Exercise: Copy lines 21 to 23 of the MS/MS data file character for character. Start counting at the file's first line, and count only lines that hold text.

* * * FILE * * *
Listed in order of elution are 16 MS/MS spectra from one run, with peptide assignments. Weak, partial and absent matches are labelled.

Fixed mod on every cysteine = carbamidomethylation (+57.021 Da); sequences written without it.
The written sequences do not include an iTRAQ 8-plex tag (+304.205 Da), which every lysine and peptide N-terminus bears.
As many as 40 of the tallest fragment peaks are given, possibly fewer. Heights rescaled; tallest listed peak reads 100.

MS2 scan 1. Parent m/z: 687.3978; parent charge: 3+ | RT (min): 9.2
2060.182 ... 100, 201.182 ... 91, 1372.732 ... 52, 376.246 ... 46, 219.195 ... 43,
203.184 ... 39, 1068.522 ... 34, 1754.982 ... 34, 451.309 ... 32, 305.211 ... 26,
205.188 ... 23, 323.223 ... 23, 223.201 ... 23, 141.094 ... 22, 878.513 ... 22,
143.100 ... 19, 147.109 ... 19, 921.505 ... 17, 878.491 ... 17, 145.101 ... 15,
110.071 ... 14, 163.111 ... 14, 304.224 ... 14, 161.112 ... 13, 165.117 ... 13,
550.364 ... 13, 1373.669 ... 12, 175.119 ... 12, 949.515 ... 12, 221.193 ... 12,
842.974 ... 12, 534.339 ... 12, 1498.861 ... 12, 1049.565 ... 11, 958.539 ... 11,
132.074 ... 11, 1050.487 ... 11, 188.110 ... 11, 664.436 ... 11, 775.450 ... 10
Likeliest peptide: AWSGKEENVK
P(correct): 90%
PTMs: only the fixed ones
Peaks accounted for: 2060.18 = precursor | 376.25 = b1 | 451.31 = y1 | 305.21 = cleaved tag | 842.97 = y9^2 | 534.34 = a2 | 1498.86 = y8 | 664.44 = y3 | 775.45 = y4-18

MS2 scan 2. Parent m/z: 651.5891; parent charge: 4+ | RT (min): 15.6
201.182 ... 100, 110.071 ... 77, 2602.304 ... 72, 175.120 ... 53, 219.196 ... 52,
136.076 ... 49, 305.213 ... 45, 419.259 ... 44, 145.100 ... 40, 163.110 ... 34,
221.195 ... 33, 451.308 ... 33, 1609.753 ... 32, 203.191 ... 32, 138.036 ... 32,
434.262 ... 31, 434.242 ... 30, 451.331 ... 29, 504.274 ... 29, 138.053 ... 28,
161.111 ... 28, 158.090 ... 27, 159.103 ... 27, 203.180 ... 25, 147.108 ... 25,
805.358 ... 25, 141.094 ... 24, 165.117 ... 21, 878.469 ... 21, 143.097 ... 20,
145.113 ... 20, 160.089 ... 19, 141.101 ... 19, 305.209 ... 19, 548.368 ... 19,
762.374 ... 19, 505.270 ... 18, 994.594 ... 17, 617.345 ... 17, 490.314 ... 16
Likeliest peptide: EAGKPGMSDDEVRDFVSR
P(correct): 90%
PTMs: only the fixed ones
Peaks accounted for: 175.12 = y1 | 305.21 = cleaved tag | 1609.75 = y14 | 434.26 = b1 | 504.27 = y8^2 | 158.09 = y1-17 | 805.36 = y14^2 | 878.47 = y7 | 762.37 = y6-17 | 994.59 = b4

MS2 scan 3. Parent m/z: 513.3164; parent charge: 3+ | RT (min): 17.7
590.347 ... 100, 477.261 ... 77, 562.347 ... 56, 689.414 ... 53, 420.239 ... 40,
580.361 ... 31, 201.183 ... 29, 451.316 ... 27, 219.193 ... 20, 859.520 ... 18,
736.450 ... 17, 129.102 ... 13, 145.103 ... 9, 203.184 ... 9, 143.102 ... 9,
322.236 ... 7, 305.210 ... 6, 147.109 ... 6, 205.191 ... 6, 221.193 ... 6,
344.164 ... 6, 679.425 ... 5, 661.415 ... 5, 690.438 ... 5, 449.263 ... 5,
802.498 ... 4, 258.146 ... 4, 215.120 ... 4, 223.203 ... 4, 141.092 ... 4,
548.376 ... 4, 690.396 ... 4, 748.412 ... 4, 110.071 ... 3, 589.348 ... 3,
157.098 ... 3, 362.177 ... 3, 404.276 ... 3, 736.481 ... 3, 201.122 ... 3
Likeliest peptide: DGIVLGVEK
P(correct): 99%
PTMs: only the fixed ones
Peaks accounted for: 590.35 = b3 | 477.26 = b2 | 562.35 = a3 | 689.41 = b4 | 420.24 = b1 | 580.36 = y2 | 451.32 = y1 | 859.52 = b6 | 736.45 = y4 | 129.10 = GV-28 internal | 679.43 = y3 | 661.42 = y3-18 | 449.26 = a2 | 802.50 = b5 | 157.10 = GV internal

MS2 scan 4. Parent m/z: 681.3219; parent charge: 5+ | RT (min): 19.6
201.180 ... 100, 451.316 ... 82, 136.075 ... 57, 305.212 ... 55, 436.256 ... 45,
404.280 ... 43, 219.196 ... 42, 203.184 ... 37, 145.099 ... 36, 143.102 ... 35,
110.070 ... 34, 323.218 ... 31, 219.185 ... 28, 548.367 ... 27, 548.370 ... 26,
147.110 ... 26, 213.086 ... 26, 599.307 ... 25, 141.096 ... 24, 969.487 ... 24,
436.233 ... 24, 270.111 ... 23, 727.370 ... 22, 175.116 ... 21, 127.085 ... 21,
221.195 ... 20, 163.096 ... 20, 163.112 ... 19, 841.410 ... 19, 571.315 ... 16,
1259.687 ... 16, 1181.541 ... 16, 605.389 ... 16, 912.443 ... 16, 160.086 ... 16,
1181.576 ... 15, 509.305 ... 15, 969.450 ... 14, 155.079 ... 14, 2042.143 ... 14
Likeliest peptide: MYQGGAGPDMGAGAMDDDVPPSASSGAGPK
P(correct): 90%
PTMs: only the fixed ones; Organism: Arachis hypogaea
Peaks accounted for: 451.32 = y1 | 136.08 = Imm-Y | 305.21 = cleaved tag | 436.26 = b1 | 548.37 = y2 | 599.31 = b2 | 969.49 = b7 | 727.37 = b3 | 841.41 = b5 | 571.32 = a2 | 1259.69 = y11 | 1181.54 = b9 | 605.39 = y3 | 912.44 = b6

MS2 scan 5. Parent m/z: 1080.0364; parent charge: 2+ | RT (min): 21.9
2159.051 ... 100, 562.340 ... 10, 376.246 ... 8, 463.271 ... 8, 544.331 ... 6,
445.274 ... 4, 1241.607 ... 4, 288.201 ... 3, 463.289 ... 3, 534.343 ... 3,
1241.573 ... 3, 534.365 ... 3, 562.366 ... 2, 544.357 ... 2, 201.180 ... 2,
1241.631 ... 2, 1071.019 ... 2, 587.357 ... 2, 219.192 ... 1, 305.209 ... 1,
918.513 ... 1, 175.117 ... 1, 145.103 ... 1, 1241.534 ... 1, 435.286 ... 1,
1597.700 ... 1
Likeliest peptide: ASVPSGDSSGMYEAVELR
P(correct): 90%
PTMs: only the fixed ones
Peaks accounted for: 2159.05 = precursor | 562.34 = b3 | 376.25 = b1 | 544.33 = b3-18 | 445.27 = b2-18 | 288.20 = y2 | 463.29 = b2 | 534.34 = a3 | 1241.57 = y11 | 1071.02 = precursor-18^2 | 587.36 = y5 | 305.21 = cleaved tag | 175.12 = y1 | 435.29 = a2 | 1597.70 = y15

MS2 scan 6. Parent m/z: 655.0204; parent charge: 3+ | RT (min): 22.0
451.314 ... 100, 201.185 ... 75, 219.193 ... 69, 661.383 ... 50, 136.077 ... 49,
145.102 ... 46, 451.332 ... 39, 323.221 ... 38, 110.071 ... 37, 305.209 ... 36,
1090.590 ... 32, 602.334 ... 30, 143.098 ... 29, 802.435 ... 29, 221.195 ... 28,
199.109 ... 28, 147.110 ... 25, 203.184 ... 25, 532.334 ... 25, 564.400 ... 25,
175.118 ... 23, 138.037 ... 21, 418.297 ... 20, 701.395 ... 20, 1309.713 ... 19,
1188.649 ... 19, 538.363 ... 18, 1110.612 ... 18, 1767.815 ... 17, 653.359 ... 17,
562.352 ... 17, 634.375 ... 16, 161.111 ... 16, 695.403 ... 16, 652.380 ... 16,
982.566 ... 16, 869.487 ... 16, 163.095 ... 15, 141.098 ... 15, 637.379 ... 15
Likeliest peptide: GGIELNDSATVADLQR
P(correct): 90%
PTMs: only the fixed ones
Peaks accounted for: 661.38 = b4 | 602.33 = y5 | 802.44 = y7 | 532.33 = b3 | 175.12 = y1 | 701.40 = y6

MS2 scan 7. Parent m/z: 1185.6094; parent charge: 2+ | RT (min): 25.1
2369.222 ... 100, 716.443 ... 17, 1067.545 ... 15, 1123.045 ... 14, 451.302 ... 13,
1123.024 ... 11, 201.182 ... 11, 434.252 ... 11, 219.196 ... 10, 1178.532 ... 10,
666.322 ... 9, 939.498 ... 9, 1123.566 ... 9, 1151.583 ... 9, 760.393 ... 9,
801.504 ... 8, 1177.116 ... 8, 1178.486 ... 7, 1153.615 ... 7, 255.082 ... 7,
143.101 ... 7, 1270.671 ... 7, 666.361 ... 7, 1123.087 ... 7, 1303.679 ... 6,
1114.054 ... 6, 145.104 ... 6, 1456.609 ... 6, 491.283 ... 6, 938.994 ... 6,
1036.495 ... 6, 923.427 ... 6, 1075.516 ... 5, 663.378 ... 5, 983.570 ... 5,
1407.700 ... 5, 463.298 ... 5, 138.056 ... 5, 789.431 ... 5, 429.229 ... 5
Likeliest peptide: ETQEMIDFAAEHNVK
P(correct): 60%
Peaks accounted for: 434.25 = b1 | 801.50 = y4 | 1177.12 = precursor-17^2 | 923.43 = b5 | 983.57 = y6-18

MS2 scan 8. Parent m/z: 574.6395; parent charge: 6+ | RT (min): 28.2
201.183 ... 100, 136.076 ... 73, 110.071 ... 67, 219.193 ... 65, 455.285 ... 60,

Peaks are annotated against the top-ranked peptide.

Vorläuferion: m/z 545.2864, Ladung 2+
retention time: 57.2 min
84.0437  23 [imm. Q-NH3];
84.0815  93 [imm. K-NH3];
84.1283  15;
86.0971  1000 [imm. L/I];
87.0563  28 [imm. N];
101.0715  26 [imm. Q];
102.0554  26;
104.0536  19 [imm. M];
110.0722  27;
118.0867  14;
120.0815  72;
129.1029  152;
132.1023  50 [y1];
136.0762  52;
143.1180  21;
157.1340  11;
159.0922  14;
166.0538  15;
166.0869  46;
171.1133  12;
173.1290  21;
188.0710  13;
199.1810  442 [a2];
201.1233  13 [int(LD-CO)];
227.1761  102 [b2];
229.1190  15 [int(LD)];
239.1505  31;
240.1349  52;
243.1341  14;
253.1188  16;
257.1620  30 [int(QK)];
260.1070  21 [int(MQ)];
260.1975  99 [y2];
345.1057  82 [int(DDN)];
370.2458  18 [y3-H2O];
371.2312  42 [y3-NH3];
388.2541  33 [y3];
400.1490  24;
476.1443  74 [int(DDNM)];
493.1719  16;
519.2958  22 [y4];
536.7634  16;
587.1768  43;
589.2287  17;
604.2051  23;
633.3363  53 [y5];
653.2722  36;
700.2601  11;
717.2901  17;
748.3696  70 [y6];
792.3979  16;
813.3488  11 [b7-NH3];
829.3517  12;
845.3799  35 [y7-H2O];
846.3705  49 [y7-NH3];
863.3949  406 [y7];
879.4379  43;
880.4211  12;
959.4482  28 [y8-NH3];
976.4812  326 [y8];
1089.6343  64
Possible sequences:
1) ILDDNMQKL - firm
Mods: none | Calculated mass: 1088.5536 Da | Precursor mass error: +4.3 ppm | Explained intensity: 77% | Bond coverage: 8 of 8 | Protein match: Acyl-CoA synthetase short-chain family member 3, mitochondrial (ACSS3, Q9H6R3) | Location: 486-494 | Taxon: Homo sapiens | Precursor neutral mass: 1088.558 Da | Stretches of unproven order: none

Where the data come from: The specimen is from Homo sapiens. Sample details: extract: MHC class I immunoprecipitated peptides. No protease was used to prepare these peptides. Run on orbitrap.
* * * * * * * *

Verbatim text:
221.195 ... 33, 451.308 ... 33, 1609.753 ... 32, 203.191 ... 32, 138.036 ... 32,
434.262 ... 31, 434.242 ... 30, 451.331 ... 29, 504.274 ... 29, 138.053 ... 28,
161.111 ... 28, 158.090 ... 27, 159.103 ... 27, 203.180 ... 25, 147.108 ... 25,